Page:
CrimeStat IV – Continuing to Improve Spatial Statistics Programming for the Analysis of Crime

crimestat logoCrimeStat has now rolled out the 4th edition of their free analytic crime-mapping tool that has been used by law enforcement agencies and investigative researchers for over a decade. The new software, developed by Ned Levine & Associates with grants from the National Institute of Justice, includes features commonly needed by those studying crime incident locations, such as hot spot analysis, journey to crime analysis, and the technology to create images and spatial distributions that can be produced by plugging known variables into the software.

The New York City Police Department has been able to utilize CrimeStat IV’s hot spot analysis feature to engage in proactive policing techniques, such as stop-question-frisk (SQF), designed to prevent crime from occurring in the first place. The information derived from easy-to-read spatial statistics generated by the software can give those interested in understanding root patterns of crime and future indicators of crime an increased advantage in preventing and/or mitigating community crime.

The improved version of the software touts the favorite features of past editions but is also much more statistical in nature, with 100 routines in the new program. Researchers and analysts can now conduct regression modeling to examine environmental correlates of crime in zones or use the discrete choice modeling tool to analyze why certain robbers use guns while other use knives in their robberies.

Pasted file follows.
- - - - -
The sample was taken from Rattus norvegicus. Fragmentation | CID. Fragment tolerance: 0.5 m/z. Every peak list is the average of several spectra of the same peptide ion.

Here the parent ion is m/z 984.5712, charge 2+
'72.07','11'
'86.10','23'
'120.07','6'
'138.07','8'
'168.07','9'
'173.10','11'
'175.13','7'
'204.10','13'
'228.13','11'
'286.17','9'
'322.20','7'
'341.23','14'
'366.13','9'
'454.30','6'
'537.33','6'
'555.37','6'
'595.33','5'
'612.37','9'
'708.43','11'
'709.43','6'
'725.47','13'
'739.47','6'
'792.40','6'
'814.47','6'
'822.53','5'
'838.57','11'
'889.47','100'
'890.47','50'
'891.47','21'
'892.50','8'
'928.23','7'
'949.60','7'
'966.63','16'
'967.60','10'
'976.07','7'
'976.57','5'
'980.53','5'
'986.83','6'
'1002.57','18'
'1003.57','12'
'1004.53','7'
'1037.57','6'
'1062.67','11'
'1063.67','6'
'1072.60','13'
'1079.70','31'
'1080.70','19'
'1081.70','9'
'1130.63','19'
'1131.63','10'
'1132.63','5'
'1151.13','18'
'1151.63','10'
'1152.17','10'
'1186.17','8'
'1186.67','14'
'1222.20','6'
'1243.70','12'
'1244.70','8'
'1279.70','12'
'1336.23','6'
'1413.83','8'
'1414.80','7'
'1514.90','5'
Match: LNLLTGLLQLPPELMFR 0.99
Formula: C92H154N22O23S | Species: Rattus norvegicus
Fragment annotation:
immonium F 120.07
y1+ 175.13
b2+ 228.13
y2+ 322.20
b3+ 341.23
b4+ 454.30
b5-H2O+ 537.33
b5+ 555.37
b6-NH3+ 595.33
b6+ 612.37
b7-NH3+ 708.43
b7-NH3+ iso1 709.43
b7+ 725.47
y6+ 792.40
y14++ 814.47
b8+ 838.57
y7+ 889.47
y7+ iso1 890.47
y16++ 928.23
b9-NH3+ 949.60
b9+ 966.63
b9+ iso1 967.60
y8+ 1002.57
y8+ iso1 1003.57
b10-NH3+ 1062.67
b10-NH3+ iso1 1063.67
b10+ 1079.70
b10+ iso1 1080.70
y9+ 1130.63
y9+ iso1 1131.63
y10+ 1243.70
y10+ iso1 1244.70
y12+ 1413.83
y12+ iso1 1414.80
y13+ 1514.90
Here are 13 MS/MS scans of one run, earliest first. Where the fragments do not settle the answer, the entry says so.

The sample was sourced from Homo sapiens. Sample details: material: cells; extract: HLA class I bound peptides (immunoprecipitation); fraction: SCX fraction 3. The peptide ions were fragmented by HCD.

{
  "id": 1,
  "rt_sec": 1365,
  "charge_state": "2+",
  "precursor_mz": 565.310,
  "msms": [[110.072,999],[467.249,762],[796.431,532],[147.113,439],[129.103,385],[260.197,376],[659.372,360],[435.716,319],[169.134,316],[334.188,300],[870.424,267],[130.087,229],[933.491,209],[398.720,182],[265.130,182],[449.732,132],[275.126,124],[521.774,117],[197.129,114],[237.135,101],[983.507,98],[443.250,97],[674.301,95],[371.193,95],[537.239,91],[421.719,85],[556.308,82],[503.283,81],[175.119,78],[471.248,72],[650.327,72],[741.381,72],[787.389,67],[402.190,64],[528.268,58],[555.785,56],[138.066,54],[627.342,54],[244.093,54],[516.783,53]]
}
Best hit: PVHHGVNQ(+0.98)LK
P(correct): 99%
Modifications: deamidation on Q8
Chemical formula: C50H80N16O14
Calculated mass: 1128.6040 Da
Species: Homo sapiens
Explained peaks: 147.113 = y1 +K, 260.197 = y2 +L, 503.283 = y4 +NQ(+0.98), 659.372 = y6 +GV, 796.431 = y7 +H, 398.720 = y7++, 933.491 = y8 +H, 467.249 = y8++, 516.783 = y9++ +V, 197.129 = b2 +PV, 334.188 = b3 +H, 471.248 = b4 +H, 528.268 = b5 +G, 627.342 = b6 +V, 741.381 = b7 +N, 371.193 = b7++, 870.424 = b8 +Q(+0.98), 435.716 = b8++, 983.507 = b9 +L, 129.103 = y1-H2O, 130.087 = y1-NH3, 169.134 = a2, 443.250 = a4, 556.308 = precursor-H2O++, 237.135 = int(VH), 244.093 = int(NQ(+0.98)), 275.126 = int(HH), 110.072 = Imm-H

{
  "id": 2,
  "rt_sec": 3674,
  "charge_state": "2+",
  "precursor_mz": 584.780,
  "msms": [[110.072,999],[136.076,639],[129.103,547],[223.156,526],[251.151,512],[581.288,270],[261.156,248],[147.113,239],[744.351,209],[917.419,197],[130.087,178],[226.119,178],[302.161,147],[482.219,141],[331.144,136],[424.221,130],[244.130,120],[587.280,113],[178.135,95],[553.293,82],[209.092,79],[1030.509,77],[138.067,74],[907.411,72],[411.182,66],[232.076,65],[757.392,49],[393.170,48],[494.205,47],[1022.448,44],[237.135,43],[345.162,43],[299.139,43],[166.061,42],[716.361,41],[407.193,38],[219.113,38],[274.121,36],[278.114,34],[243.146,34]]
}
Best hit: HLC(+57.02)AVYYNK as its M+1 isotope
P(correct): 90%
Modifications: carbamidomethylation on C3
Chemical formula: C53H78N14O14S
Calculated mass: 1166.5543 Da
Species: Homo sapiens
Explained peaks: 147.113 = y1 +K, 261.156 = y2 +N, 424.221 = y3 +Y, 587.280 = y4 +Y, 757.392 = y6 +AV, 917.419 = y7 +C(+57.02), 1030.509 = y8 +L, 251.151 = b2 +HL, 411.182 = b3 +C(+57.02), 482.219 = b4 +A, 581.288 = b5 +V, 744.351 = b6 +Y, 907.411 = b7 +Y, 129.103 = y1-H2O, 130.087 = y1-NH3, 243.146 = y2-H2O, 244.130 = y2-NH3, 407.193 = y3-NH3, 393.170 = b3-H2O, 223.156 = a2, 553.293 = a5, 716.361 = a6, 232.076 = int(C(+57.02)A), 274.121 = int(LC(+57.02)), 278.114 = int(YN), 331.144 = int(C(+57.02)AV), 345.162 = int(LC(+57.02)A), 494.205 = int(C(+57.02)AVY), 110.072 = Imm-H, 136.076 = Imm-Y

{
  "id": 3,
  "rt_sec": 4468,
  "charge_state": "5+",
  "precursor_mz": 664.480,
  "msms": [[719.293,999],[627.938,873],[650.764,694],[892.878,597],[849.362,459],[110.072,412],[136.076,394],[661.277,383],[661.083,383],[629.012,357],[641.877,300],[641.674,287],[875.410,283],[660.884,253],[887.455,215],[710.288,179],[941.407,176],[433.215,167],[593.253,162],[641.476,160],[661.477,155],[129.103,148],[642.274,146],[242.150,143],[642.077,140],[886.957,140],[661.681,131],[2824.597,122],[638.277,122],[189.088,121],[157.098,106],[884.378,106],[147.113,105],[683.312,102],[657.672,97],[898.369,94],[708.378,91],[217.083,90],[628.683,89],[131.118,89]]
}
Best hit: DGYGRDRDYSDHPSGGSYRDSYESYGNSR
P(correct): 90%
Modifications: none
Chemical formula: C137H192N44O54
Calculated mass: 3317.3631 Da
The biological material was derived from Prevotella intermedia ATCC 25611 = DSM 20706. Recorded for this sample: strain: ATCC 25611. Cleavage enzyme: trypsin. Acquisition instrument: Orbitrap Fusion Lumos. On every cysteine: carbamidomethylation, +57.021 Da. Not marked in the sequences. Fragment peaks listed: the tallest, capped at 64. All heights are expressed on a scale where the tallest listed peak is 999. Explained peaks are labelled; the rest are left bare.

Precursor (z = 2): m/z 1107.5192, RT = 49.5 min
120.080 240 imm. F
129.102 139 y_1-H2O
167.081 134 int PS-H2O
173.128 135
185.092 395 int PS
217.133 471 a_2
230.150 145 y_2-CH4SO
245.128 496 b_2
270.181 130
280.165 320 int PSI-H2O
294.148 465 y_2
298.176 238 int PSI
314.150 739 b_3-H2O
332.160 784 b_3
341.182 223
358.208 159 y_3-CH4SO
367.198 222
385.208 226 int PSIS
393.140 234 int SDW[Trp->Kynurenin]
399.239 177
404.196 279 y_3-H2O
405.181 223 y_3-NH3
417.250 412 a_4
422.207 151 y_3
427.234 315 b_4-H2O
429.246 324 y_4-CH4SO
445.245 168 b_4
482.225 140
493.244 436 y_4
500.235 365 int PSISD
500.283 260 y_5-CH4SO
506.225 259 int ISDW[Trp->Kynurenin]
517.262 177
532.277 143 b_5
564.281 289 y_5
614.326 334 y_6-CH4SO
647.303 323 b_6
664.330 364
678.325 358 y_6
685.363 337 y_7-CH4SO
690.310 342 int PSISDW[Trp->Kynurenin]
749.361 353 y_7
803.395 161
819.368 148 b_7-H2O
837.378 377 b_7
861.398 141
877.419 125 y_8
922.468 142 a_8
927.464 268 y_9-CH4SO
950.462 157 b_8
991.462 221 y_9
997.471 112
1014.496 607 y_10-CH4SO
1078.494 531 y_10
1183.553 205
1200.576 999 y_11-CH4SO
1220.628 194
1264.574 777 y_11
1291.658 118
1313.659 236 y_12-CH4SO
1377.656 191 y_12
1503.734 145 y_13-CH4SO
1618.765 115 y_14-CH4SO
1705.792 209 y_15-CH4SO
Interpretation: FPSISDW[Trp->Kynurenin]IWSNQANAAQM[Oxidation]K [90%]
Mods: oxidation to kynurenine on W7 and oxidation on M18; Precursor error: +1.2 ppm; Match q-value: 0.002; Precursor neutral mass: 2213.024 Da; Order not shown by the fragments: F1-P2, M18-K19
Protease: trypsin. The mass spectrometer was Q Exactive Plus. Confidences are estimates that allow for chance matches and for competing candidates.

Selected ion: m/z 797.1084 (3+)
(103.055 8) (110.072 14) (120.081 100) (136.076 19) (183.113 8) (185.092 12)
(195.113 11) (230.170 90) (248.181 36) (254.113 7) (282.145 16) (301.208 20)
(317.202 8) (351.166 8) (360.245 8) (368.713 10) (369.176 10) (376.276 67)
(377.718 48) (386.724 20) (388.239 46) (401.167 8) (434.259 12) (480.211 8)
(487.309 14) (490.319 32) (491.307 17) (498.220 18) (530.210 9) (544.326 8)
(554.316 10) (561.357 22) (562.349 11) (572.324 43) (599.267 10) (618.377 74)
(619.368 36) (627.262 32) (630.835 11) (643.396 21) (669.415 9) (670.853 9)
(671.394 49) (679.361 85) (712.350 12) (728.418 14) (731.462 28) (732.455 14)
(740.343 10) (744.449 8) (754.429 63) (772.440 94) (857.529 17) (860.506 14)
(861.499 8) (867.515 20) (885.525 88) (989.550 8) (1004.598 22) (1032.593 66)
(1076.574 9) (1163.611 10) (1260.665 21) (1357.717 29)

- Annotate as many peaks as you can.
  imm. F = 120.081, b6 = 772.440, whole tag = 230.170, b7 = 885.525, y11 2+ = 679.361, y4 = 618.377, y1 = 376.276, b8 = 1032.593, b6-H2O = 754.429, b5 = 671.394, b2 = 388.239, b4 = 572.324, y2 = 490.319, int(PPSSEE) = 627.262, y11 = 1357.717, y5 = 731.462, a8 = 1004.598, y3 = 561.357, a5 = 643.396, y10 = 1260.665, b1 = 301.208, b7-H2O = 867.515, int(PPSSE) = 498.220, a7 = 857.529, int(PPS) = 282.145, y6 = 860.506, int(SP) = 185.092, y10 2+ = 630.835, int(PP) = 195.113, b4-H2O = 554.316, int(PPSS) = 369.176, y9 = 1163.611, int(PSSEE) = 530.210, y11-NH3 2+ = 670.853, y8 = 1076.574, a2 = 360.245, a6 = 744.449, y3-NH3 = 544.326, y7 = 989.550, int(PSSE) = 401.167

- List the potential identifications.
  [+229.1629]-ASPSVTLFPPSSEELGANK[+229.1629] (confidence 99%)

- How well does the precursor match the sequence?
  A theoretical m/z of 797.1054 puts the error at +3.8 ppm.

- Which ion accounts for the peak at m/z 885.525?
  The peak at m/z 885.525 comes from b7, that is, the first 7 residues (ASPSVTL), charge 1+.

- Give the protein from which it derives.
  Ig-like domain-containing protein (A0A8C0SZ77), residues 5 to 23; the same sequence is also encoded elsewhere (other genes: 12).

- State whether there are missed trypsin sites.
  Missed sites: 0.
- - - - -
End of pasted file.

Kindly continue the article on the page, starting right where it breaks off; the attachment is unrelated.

Domestic and international law enforcement agencies alike have found use for CrimeStat software in their operations, and the software has been taught as a part of criminal justice and law enforcement curriculums in universities worldwide. At the last Crime Mapping Research Conference in 2011, representatives for the Korean National Police Department made a presentation showing how CrimeStat was used to help catch a serial rapist and later, with increased acclamation to the software, other serial offenders.

The predictive capabilities that researchers and analysts can derive from the software are unprecedented in nature. With big data being used by many industries to solve global problems, there could not be a better time to integrate the data derived from CrimeStat to produce useful analysis for law enforcement decision making.

To learn more about CrimeStat, visit the National Institute of Justice CrimeStat page.

Senya Merchant
Special Contributor
The COPS Office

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